wikis and information architecture


I participated today in an IRC chat on "wiki gardening" for the Atom/Pie/Echo syndication format project wiki. There are over 700 pages on the wiki, which makes it pretty darn big by anyone's standards. Of those, more than 80 are "orphaned" pages (pages that no other pages point to).

The topic of the chat when I joined was "organization of the wiki," and it became painfully clear that most of the people generating and organizing content on the site had little or no background in information architecture. (I was particularly amused when someone asked what the difference was between the FrontPage and SiteNavigation items on the main navigation bar of the wiki, and I realized that despite the link, the SiteNavigation page didn't even exist.)

It got me thinking about Christina Wodtke's book Information Architecture: Blueprints for the Web. In her introduction, Christina has a section entitled "Why Bother?"--and I'm going to quote directly from it, because the example she provides is so perfectly suited to this situation. (I've done a minor edit in the third paragraph, however.)

In 1844, Sara Winchester, convinced that the ghosts of all the people who had been killed by the Winchester rifle would come after her for revenge, asked a psychic for advice. The psychic told her the way to keep the ghosts at bay was to build a house--that the sound of hammers must never stop. For 38 years, Sarah kept a team of workers building on to her house. She never made blueprints, although occasionally she would sketch out what she wanted on a random piece of paper or a tablecloth. The resulting house is a rambling four acres of stairs that lead to the ceiling, doors that open to brick walls, and windows in the floor: The Winchester Mystery House.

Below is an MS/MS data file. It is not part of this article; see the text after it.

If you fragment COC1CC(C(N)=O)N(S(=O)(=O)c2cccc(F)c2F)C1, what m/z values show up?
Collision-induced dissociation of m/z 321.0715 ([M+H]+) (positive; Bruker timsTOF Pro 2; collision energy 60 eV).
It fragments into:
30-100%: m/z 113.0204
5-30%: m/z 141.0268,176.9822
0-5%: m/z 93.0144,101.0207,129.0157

Flash forward to 1998. A CEO has heard about this Internet thing. Convinced his company will fail if he doesn't deal with it, he asks a consultant for advice. The consultant tells him that to keep his company afloat, he must build a web site. For all these years, until now, teams of people have been working on this site without a blueprint. Occasionally they have plans for one area or another drawn on a cocktail napkin by the east coast sales team and faxed to the design team on the west coast.

Now the web site is huge, with thousands of pages with links that lead nowhere, marketing speak that says nothing, and outdated facts: The Winchester Mystery Site a giant wiki!

Okay, okay. She didn't say wiki. But what a great parallel. Teams of people working on the site without a blueprint. Occasional partial plans generated by a subset of people in chats or meetings. Hundreds of pages, links that lead nowhere, and outdated/orphaned content.

Wikis, as Clay Shirky has said, remove personality from the process. But by placing the emphasis entirely on "bottom-up," emergent content, they also remove organization and structure from the process. The resulting "mystery site" becomes frustrating for users who aren't already intimately familiar with every nook and cranny.